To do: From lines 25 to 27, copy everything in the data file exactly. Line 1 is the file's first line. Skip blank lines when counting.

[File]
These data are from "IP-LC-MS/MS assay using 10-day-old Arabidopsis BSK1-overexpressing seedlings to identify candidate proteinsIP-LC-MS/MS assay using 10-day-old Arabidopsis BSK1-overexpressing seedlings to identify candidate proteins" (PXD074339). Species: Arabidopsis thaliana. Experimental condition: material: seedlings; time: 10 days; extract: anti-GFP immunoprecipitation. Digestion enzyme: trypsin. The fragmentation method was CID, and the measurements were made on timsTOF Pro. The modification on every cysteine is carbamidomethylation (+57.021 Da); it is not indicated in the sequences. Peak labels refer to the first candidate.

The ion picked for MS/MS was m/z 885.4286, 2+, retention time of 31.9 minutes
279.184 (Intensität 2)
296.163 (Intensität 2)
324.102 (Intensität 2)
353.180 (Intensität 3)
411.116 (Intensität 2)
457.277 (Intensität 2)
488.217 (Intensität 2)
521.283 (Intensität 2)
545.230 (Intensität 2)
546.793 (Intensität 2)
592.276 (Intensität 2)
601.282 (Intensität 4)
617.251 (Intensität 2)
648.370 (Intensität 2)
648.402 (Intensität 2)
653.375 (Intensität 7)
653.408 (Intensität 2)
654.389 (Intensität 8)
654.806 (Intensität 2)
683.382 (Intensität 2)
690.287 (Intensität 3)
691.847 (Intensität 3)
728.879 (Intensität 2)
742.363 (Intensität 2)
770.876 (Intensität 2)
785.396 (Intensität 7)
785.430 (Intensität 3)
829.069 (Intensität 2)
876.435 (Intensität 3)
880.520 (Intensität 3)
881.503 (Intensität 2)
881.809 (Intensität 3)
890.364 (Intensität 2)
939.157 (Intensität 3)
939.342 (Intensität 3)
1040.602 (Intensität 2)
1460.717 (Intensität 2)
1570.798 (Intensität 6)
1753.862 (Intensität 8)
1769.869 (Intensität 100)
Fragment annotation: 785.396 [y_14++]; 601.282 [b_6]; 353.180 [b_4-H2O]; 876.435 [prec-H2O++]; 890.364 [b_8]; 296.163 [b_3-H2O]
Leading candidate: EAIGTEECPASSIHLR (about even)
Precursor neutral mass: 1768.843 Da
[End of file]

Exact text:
728.879 (Intensität 2)
742.363 (Intensität 2)
770.876 (Intensität 2)